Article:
“Our failure to account for how researchers leave the field–how they can responsibly extricate themselves from an ethnographic situation that binds researcher and researched through ongoing processes of ‘colonialism, imperialism, missionization, multinational capital, global cultural flows, and travel’–is a troubling area of silence” (Figueroa, 2014, p.129).

This week I choose to reflect on the above quote from Paris and Winn’s (2014) Humanizing Research because of the applicability to my own area of research.  In education abroad, reentry, or reverse culture shock, “is the process of readjusting, reacculturating, and reassimilating into one’s own home culture after living in a different culture for a significant period of time” (Gaw, 2000, p.83).   In Figueroa’s poignant essay, she implores social researchers to pay more attention to the ‘exit’ phase of the research process, whereby the researchers depart their communities that they have been studying to return to their regular communities of practice. This part of the research process can be overlooked and instead, Figueroa suggests that researchers should ask, “have we acknowledged and fulfilled our responsibility to the communities who have welcomed us?  Have we–in both our own opinion and the opinion of participants–fulfilled the commitments we made at the beginning of the study?” (p.129).  

Just as researchers must leave a community that at once may have seemed foreign and personal to them, so to do our students leave their host cultures only to return to a home that is perhaps less familiar where they must then make sense of all that they encountered and learned while abroad.  Consider this #ReEntryProblem tweet from Twitter user @DanielleSleeper:

The sad fact is, that as Figueroa asserts is the case in research, often times, not much attention is paid to the critical exit and reentry period.  Aside from a myriad of psychological issues that might affect returning students, such as depression, loneliness, and general anxiety (Gaw, 2000), having an intervention during the reentry process can be important for meaning-making as part of the students overall transformational experience. Rowan-Kenyon and Niehaus  (2011) echo this sentiment, stating, “as institutions provide these short-term experiences, it is also important for follow-up to occur after the experience is over. This follow-up presents opportunities for students to build on their experiences rather than letting them fade” (p. 225).

Therefore, as I consider the goals international educators often have for their study abroad participants it is intriguing to apply this education abroad lens to support Figueroa’s plea for researchers to “move beyond outdated notions of researcher neutrality,” (p.130).  Rather than merely being passive bystanders observing the host culture from a bubble, we tend to want to see our students engaging in thoughtful, reciprocal interaction with their hosts.  That is where intercultural learning and understanding can occur.  Why, then, do we expect that this would be any different for social researchers?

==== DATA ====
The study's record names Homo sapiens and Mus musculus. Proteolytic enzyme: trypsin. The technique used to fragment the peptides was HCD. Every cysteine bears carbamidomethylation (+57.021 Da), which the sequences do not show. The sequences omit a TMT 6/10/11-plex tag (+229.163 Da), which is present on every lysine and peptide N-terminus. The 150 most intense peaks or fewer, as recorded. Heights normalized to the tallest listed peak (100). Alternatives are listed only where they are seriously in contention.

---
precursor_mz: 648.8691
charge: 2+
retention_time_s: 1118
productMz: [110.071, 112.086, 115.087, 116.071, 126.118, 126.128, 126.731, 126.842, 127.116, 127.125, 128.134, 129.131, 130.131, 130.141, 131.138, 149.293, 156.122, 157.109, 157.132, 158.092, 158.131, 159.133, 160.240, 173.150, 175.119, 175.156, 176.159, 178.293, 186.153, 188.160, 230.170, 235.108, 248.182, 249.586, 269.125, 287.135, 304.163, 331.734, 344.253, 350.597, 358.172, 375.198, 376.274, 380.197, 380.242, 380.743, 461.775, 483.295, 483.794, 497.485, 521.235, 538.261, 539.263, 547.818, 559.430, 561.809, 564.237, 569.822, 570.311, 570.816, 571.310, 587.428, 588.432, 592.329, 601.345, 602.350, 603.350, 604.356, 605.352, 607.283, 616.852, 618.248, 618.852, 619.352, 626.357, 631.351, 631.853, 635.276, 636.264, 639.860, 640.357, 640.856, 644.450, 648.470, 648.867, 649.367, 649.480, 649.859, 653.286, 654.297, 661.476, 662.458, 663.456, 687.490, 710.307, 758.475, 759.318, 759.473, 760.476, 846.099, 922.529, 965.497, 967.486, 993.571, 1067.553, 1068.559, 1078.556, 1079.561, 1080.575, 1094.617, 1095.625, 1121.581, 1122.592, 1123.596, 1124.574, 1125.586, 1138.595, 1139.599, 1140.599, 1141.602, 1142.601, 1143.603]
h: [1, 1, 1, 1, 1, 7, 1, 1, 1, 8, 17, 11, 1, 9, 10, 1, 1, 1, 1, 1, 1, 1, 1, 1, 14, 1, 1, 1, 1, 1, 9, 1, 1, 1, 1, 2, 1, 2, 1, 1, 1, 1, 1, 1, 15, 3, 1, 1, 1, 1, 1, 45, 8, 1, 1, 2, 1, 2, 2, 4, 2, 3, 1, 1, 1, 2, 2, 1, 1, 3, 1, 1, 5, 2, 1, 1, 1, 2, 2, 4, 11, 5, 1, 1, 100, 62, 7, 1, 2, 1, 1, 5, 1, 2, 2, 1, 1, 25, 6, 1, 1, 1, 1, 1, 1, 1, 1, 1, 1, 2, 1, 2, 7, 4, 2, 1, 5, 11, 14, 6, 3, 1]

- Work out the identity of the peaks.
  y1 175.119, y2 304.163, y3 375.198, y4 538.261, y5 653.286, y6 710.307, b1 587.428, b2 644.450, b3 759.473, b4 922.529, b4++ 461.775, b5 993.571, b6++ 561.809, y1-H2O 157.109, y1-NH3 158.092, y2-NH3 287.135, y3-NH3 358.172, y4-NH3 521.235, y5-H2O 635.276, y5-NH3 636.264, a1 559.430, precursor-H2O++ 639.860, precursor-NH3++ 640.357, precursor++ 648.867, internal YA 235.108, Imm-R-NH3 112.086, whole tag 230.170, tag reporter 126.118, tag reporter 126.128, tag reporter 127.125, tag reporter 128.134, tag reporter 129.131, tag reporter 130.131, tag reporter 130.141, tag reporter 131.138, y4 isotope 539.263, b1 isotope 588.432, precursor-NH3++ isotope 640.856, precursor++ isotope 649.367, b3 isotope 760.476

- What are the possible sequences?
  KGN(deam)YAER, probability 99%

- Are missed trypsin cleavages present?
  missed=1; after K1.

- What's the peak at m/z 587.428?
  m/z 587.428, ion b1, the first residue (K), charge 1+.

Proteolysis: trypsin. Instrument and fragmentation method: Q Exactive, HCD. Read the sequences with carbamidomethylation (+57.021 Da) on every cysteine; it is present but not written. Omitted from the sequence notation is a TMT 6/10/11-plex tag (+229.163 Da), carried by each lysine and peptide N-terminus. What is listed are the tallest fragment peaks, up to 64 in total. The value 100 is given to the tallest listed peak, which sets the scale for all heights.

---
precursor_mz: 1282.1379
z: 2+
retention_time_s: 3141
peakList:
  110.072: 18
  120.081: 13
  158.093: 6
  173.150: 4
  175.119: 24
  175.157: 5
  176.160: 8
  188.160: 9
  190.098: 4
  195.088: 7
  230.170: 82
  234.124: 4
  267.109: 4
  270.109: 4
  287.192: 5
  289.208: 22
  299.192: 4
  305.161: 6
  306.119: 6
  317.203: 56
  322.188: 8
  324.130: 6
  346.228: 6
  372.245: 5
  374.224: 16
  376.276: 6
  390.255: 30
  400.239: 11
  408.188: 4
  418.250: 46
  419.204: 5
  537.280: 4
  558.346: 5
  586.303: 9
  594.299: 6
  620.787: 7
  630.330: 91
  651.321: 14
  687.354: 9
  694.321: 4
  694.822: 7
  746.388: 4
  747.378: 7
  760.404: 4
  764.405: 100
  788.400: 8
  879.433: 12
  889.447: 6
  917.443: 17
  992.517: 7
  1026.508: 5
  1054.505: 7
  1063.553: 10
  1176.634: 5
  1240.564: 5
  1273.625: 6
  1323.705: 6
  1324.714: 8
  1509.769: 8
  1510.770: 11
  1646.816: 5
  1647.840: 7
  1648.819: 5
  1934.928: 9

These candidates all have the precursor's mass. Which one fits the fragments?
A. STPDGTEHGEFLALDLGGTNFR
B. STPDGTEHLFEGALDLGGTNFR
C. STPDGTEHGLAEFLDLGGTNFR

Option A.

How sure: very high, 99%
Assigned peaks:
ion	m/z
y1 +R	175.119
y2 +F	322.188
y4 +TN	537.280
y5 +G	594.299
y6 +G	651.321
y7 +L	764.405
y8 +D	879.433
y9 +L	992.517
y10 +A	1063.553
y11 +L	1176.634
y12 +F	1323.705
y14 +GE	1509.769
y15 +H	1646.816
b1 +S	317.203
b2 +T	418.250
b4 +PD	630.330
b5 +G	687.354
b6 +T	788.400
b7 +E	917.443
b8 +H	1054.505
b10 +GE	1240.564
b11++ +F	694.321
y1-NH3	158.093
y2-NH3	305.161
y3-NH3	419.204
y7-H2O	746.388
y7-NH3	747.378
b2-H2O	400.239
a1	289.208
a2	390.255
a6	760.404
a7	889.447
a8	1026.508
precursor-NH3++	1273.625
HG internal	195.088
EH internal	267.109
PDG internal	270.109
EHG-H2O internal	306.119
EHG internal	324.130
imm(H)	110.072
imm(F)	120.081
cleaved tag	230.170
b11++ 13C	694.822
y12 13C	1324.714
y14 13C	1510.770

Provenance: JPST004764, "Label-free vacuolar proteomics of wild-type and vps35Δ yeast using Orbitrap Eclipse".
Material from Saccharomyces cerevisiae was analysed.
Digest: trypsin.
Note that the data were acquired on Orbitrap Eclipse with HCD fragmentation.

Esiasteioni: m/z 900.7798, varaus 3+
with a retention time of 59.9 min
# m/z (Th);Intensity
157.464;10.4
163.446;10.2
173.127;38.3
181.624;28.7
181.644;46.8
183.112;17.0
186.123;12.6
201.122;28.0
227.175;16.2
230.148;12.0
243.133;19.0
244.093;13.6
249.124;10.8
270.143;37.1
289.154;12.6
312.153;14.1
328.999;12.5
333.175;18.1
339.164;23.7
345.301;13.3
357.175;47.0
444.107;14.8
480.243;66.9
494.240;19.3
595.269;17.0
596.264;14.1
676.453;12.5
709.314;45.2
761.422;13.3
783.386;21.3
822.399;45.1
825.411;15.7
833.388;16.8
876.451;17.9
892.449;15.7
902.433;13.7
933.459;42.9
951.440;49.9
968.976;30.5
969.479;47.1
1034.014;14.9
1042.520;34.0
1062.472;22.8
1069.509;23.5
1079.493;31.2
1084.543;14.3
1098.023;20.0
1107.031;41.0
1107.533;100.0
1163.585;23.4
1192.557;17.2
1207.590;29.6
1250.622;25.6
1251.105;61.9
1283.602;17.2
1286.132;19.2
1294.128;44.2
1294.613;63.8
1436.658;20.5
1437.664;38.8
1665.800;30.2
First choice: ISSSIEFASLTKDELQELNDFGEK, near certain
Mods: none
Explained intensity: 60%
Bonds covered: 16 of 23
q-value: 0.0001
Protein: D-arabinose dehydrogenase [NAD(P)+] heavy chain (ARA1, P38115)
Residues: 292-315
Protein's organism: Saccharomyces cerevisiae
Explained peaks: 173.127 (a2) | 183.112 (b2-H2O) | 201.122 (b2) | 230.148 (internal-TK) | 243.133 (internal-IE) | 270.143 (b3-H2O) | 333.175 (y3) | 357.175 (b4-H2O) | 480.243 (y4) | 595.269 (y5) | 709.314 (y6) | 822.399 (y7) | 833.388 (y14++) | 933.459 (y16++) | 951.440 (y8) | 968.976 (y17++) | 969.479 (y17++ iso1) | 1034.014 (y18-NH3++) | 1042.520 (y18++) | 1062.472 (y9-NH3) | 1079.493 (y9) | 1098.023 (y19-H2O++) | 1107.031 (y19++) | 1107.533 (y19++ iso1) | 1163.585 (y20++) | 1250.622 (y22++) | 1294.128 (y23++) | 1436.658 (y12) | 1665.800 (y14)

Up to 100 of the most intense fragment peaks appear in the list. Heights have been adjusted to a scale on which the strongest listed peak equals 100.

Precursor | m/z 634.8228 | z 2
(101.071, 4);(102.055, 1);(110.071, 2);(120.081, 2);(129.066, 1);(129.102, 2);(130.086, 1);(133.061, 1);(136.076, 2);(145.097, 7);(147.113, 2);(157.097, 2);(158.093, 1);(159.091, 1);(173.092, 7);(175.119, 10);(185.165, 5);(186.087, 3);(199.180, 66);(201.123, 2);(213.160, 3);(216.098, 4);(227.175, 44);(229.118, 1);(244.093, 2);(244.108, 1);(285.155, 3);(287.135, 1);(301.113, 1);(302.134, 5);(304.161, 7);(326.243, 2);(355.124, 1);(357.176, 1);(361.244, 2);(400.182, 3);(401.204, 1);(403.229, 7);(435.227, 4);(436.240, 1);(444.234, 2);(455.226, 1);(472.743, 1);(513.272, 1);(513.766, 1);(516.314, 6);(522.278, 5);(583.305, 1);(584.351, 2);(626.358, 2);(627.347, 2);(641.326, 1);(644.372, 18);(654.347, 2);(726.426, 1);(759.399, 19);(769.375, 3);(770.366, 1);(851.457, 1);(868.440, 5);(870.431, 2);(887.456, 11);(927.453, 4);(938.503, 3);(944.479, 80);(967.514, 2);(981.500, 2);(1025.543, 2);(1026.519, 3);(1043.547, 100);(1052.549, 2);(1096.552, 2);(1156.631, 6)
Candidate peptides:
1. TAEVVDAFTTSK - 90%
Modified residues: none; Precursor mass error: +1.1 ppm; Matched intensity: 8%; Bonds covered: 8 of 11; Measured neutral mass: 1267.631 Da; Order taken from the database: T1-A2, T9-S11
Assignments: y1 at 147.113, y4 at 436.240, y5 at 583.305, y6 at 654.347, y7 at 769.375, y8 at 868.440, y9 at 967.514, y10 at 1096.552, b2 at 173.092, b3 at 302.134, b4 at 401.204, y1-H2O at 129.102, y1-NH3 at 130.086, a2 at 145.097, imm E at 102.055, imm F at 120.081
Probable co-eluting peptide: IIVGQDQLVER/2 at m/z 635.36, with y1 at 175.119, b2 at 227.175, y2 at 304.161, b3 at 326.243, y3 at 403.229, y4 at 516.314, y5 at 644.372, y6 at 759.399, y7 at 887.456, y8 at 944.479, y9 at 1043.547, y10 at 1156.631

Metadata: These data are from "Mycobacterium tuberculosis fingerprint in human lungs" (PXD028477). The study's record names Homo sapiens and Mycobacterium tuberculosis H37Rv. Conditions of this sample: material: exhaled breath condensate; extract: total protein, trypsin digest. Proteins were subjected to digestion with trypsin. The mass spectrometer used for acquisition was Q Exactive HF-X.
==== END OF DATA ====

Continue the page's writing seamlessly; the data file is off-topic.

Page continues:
While I still struggle with the concept of forgoing objectivity in research, when I think about this dilemma from my education abroad lens, I begin to see logic in what Figueroa and others are advocating for in terms of humanizing research.  In order to maximize the learning opportunity, shouldn’t researchers seek to understand their subjects by injecting themselves in the middle of their daily lives?  The problem is, if this is done, then care must be taken when it comes time to leave the community.  It is a question of humans interacting with humans–a science wholly different from that of a researcher breaking down enzymes in a lab or an engineer working with software on a computer.  When we relegate our human research participants to data in a spreadsheet, what do we lose in the knowledge-making process?  What about ethics?  These questions are similar to those questions I have about our American students studying abroad.  When we fail to assist our students in reflecting in order to derive meaning and to be able to articulate their abroad experiences, when we turn a group of American college students loose in a foreign town without teaching them about humility and cultural relativism, do we not do more harm than good?



Gaw, K. (2000). Reverse culture shock in students returning from overseas. International Journal of Intercultural Relations, 24, 83-104.

Paris, D., & Winn, M. (Eds.). (2014). Humanizing research. Thousand Oaks, California: SAGE Publications, Inc.

Rowan-Kenyon, H. T., & Niehaus, E. K. (2011). One year later: The influence of short-term study abroad experiences on students. The Journal of Student Affairs Research and Practice, 48(2), 213-228.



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